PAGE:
KALAMAZOO, Mich. (WOOD) — Concerns continue to grow over ongoing violence and suspicious activity at Campus Pointe Mall in Kalamazoo, with police saying some incidents do not involve students or locals.

An upcoming meeting could help start easing those concerns.

“It’s not a place that I would want to hang out at nighttime,” said Tami Rousch, a Kalamazoo native who owns and helps run the East Egg WMU Campus restaurant at Campus Pointe. “I recall times where you wanted to go engage with people and enjoy those experiences, but they weren’t tainted by some of the stuff that’s happening nowadays and the mentality of some people who don’t care for fun and want to take things (to an unsafe) level.”

Recent Kalamazoo Department of Public Safety data (PDF) confirms those feelings toward the property at the northwest corner of Michigan Avenue and Howard Street, just across from WMU’s main campus. Since January 2021, officers have been called to 1,349 incidents at Campus Pointe Mall. Of those, 526 were at 2941 Howard, which is the address for Y Bar and Bistro. Abandoned vehicles, alarms and suspicious activity accounted for most calls, but two people have died.

While East Egg is not open for dinner or late at night, Rousch feels for her fellow business managers who are and nearby students who don’t feel comfortable.

“I know some places don’t want to be open that late because of that, which is unfortunate because again you want to cater to those students who want to enjoy this experience,” Rousch said.

A few other business owners and managers who declined to talk on camera also told News 8 that they are concerned for the safety and well-being of anyone who spends time there on the weekend and police officers whenever they respond to calls at and patrol around the property.

KDPS Chief David Boysen repeated concerns for the safety of the public and his officers, but also said how unfair it is to the rest of the Kalamazoo area.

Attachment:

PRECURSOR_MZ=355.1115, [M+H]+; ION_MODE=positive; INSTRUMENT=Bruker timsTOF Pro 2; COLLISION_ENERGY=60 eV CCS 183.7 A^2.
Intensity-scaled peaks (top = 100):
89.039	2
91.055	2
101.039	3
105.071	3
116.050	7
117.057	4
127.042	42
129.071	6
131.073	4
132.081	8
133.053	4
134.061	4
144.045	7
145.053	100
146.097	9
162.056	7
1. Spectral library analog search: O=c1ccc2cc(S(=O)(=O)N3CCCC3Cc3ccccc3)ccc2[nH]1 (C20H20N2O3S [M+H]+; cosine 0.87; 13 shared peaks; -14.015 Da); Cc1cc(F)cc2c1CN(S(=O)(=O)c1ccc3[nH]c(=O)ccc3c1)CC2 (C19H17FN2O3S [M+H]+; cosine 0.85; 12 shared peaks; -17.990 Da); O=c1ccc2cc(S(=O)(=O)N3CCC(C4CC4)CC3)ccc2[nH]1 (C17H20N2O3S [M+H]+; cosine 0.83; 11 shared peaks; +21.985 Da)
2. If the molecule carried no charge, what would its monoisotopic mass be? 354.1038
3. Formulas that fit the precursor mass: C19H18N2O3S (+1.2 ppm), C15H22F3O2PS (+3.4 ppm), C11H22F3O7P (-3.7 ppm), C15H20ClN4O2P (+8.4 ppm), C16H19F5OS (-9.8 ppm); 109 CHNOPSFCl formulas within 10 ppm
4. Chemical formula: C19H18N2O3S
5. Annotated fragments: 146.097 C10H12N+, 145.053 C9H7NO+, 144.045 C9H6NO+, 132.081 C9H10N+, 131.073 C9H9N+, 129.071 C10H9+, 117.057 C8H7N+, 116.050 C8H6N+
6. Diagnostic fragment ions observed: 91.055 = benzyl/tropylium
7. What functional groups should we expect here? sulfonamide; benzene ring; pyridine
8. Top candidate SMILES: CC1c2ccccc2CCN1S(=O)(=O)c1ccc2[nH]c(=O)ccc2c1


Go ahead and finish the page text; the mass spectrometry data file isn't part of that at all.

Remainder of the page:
“I have to pull the majority of my shift on a Saturday night to clear out that parking lot, which means that when you call 911, there’s a delayed response because all of my staff is up dealing with that problem,” Boysen explained. “We need to do something about it and it can’t just be public safety asking for something to be done. We really need to leverage our community partners and our key stakeholders.”

At 10 a.m. Monday, those partners, police, and city leaders will meet at WMU’s Trimpe building to talk about the problem. University administrators will also be there. The meeting will not be open to the public.

“Student and community safety is our top priority,” said Tony Proudfoot, WMU’s vice president of marketing communications. “We look forward to discussing new safety solutions with (Southwest Michigan First, the city,) and local business leaders for this off-campus area.”

“I want something to come out of this. I don’t want to just meet to meet, and everyone talk. I want to come up with a strategy and a cohesive plan and then maybe move forward if we need to do some public meetings and get some more input,” Boysen said. “But that first meeting, I think, is going to be critical to come up with a plan… It’s May. I don’t want my officers to be dealing with this all summer. I’m sure that the community and the students up there don’t want to deal with this all summer. So it’s really critical that we just get this going soon.”

Rousch agrees.

“I want to be here. I love this spot. I love this business. I love the customers. The other businesses in here? We want to be here. We want to be thriving with customers that feel safe coming here, so I hope they work that out,” Rousch said. “Let’s work together. If there’s something we need to do… however we can help, let’s do it.”